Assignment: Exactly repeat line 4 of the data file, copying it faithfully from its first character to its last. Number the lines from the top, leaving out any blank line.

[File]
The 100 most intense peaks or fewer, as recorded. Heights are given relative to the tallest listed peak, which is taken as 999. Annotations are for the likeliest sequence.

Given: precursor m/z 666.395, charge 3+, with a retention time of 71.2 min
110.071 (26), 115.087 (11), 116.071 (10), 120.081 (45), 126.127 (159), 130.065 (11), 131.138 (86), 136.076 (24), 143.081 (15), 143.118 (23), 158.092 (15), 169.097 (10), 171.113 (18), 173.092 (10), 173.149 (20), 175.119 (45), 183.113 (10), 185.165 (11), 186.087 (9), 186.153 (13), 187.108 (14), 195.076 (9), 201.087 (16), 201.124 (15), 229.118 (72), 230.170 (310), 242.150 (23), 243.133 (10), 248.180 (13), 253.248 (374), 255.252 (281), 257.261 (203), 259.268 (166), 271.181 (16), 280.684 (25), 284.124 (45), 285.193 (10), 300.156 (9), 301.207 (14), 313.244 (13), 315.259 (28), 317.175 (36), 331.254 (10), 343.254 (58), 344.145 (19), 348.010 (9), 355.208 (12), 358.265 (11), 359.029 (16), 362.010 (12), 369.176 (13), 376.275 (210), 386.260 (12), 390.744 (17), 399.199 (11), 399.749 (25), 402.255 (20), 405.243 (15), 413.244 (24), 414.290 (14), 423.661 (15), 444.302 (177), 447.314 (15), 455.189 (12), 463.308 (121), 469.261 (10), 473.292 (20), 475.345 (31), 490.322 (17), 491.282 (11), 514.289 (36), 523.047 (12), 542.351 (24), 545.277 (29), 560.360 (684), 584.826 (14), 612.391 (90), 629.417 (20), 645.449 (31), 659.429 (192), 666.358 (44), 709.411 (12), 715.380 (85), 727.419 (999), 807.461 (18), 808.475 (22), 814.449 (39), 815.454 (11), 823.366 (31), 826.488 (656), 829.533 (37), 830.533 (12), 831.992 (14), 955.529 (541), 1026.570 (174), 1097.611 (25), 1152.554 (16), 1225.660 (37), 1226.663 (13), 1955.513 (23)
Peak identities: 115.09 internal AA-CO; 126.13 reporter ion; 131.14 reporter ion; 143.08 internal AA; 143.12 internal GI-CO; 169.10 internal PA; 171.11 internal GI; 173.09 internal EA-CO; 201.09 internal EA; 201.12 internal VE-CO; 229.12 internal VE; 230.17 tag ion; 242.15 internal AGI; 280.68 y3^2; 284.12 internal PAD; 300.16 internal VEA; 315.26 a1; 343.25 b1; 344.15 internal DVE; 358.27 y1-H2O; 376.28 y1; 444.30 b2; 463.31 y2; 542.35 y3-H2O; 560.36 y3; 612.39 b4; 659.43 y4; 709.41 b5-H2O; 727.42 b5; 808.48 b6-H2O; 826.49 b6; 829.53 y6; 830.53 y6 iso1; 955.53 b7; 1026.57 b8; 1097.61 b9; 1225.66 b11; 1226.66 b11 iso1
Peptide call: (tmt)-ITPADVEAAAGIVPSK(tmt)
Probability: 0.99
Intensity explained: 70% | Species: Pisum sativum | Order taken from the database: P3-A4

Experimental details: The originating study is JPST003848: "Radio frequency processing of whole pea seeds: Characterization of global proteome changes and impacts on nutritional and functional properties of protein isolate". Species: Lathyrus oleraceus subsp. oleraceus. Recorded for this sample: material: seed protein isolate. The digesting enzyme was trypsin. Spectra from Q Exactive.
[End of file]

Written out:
Peak identities: 115.09 internal AA-CO; 126.13 reporter ion; 131.14 reporter ion; 143.08 internal AA; 143.12 internal GI-CO; 169.10 internal PA; 171.11 internal GI; 173.09 internal EA-CO; 201.09 internal EA; 201.12 internal VE-CO; 229.12 internal VE; 230.17 tag ion; 242.15 internal AGI; 280.68 y3^2; 284.12 internal PAD; 300.16 internal VEA; 315.26 a1; 343.25 b1; 344.15 internal DVE; 358.27 y1-H2O; 376.28 y1; 444.30 b2; 463.31 y2; 542.35 y3-H2O; 560.36 y3; 612.39 b4; 659.43 y4; 709.41 b5-H2O; 727.42 b5; 808.48 b6-H2O; 826.49 b6; 829.53 y6; 830.53 y6 iso1; 955.53 b7; 1026.57 b8; 1097.61 b9; 1225.66 b11; 1226.66 b11 iso1